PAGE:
4. The rigidity (or immobilization) can be increased by using it with bike shoes with embedded cleats, Hoka One One rocker shoes, stiff soled hiking shoes, and hunting boots.                                                                                            
    Orthotic Devices for Weight Shift with no extrinsic post are used by the majority of podiatrists I know for big toe joint pain. As we stand, our tripod of support includes the heel, first metatarsal head, and fifth metatarsal head. So, if we have a problem with the big toe joint, we typically have to change that dynamic to distribute pressure throughout the foot. Extrinsic posts, used in some classic orthotic designs, are removed or never ordered from the lab when a patient has big toe joint pain since the post may shift the weight forward enough to increase the pressure on the joint. It is easy to put on at some point in the future. I love it when the orthotic device can capture a lot of architecture along the lateral column and metatarsals. I do not like weight bearing casting here, since these impressions flatten the metatarsal architecture. Definitely when using functional foot orthotics on a patient with big toe joint pain, there are some design concerns. I think you should design your orthotic device based on the biomechanics you want to correct, and then add all the additions we are discussing like dancer’s padding, or Morton’s extensions. But you should know the factors which have an impact. These factors that affect the success of your orthotic devices on big toe joint pain include:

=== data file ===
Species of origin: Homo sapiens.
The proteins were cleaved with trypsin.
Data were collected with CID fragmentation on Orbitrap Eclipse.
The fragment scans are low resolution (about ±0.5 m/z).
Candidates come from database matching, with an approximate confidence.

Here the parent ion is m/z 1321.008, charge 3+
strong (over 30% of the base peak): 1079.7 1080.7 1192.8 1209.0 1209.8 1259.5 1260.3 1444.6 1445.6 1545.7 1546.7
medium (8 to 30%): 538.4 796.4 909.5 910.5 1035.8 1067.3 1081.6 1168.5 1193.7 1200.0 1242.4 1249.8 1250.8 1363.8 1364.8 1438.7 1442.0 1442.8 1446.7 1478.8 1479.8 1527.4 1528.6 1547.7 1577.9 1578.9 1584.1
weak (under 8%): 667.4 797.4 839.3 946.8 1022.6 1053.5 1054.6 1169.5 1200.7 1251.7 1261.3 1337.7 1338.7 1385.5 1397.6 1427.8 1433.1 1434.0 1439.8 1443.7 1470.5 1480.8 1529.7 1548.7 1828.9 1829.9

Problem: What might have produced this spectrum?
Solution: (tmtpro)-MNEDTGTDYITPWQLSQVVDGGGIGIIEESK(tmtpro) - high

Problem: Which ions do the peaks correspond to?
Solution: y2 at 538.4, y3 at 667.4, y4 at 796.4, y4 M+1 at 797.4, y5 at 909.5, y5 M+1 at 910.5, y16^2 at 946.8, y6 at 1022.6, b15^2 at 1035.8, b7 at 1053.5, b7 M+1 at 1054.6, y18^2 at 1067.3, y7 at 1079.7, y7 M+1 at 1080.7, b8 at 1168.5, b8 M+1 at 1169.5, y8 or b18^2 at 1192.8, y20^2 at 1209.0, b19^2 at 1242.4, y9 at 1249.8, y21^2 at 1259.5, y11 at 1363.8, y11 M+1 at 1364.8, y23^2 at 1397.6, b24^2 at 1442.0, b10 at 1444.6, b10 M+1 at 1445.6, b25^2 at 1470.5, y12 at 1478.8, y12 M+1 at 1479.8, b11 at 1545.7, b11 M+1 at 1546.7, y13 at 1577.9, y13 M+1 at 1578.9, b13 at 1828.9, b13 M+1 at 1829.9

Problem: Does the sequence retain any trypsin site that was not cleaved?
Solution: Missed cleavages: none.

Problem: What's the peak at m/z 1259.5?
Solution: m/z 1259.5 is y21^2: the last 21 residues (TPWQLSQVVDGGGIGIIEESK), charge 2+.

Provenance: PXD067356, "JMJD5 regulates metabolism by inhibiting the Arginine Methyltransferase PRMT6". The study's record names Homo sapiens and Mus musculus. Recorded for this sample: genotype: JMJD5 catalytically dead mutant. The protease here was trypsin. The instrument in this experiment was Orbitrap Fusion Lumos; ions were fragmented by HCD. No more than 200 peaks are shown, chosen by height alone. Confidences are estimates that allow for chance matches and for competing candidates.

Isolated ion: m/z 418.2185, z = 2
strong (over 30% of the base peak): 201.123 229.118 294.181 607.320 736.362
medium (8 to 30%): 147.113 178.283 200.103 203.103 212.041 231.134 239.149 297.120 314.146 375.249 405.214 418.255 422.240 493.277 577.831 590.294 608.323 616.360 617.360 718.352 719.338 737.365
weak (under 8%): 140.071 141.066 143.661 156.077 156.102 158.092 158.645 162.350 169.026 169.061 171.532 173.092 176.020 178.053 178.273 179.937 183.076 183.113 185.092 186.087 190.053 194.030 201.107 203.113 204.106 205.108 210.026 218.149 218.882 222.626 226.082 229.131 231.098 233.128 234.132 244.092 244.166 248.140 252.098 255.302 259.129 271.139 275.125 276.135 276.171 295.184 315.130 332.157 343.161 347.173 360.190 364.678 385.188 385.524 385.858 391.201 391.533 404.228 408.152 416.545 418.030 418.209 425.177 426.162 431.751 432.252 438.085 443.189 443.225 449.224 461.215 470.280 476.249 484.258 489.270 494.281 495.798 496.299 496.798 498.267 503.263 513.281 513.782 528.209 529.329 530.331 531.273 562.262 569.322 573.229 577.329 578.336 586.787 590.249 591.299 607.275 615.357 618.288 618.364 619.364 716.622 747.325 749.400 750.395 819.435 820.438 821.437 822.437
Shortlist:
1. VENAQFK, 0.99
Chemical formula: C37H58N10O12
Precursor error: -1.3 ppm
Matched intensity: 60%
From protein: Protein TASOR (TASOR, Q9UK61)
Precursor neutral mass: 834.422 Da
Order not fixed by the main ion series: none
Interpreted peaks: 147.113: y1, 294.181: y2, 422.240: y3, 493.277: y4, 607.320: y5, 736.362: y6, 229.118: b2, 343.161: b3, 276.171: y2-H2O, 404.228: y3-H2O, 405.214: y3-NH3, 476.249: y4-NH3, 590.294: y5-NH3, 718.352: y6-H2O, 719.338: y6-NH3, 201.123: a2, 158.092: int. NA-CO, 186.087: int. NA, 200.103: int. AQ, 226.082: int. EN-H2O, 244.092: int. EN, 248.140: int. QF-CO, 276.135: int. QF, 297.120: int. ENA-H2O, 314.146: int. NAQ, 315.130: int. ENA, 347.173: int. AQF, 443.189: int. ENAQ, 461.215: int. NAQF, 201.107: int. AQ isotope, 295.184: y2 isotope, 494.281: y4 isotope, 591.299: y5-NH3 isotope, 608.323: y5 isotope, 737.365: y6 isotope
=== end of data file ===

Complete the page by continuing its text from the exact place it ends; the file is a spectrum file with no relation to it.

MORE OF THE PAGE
• Whether the rearfoot and arch has enough support to shift the weight laterally off the big toe joint.
  • Whether the medial arch increases the plantar declination of the first metatarsal increasing the load and bend of the first metatarsal phalanges joint (I tend to use Kirby Skives a lot here with minimal medial arch height in some of these cases).
  • Whether the stress at the end of a standard orthotic device will produce too much stress on the big toe joint. Remember when a device supports and protects and immobilizes something, the most stress is where it ends. It is a natural stress point. Just like the old acrylics used to break right in front of the rear foot post.
  • Whether the natural motion of the big toe joint needs to be immobilized more. If you think of things that orthotic devices make move or function better (big toe joint and posterior tibial tendon for example), then it should not be surprising that they can hurt more because we are letting them move or function too much. There are times that tissue should be in the Immobilization Phase instead of the Return to Activity Phase. The tissue has been injured and just not ready.